Genesis 22: 1-2, 9-13, 15-18; Romans 8: 31-34; Mark 9: 2-10
The story of Abraham and Isaac that we hear from Genesis today is considered as one of the more bizarre stories we encounter in Scripture. I mean, who in their right might would kill a child? Who? Especially this child and in this story. We know that this child is all that Abraham and Sarah ever wanted. They waited until their twilight years before Isaac arrives and now Abraham stands over him, not simply to sacrifice, but as the reading tells us, to slaughter him. That’s what we hear. It’s what we see today. You know that almost half the people killed in Syria this week were children. Children being slaughtered senselessly and yet here we are.
The story, though, is told in relation to the one that ends up being sacrificed. It’s the ram that takes the place of Isaac in the story. As much as Isaac stands as the vulnerable one, the ram comes with great symbolism in Scripture. The ram represents power and strength. It’s typically the leaders of the lambs because of it’s horns. It has a natural sense of power and strength built into its structure. However, as we hear in the reading today, the very gift of the ram, its horns, becomes its downfall. All its power and strength gets it stuck in the thicket and so its power leads to its demise. So what is it that Abraham is sacrificing. The whole story not only tells us something about him but it also tells us something about the God that he believed in in his life. Not only who would kill a child but what kind of God would want someone to kill a child. Yet, there he was and there we are even to this very day. Even in those early moments God is trying to reveal something more about God and what it is that Abraham needs to sacrifice.
This child and the ram have a message for Abraham as to what that is. Here he is, about to hand the baton to Isaac, the inheritance, the legacy, the kingdom that has been promised, and yet is about to kill. Maybe in those moments Abraham had doubts about the whole thing or maybe the eventual sacrifice opens the eyes, that it’s not the vulnerable one that is to be slaughtered but that sense of power and strength that the ram symbolizes. More often than not, the vulnerable become the easy target, especially if they’re revealing something about ourselves that we’re uncomfortable with in life. When we begin to feel as if our own power, or perceived power for that matter, are slipping from our fingers, we react against that vulnerability. Yet, the child has something to expose us to. That goes for your kids as well. None of them turn out as you might have wanted but all along they expose us to ourselves. Yeah, kids are kids, but they view the world in a very different way than ourselves. They have yet to become jaded or beat down by the world and especially in those moments of great suffering, as was for Isaac, in their cry they expose us to what is most important. Is it that power and strength that does more harm than good or that place of vulnerability, that child within, that continues to cry out to be loved and nurtured, exposing us to our own shortcomings and our buy-in to the illusion of power.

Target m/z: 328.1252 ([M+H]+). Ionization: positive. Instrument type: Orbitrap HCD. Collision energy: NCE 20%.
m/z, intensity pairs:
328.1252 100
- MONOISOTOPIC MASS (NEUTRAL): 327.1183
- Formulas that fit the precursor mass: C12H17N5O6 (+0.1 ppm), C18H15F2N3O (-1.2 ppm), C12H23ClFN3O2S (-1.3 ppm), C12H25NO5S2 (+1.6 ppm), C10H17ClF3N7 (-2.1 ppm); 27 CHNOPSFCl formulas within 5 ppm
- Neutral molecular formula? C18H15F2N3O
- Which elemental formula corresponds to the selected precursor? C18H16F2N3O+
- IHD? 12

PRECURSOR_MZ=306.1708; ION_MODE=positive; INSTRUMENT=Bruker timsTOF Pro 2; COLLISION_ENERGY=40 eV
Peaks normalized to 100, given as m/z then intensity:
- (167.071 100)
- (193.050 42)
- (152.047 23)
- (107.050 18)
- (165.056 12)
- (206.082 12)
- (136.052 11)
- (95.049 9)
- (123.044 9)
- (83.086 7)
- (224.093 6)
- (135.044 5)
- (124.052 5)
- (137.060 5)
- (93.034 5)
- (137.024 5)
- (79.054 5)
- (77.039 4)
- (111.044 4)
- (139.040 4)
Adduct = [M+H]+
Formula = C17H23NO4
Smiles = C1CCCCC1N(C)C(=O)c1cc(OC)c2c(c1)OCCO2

The same could be said of the disciples in today’s Gospel from Mark. First thing they want to do after having this vision is set up shop. They think this is what it’s all about and there’s no need to go any further. They’re still clamoring for that same power and control. Heck, as much as they say they won’t tell anyone it’s only a few verses later where they’re fighting with each other about who’s most important and who’s in charge, who it is that carries that horns of that ram. For them, as it is for us, that sense of power, control, and perceived strength will always be our downfall. The same will be true for the disciples. It will not be until they find themselves in the most vulnerable of places, at the foot of the cross, before they begin to put the pieces together and see what this life is all about. Until then, they’ll fight for power and be blinded by it’s gaze. They can’t even seem to help themselves.
The Son has a great deal to teach and reveals not only the true to them but exposes them to their own shadow. The Son, as Isaac does, points out what is often our real intention and our own selfishness. All of this is why we so often encounter Jesus among the children, the poor, women, the sick and destitute. They see the world so often from the bottom up because that’s how they lived their lives. They were told they were worthless and often excluded from society. Jesus raises them up and in doing so reveals the insecurity of the leaders of that day and the leaders of our own day and their own motivation for power. The Son and the children have something to teach us and our exposing our own bankrupt culture, crying out for something more. The question is, are we going to listen?
This season of Lent provides us the space to be challenged in such ways and what it is that we’re sacrificing in our own lives. Are we sacrificing what is most important and dear to us all for the sake of power and position, agendas in our own lives. We know the cost and is the cost worth the most vulnerable, the generation that we’re called to pass the baton to. In faith, we know we will be alright but as I said, when it feels like that power is slipping away and we become exposed for who we really are, what’s left. Abraham tells us, as does Paul, what’s left is all that matters, the most precious of all, the vulnerable and sacred lives that have been given to us. We are at a critical point to ask such questions in our lives and world in the way we are to proceed. Do we continue to seek the illusion of the horns, which will eventually bring us down anyway, or to listen to the powerless son in Isaac and the powerless Son in Christ, pointing us to something more, to that place of vulnerability where a life of faith, surrender, and trust can overflow.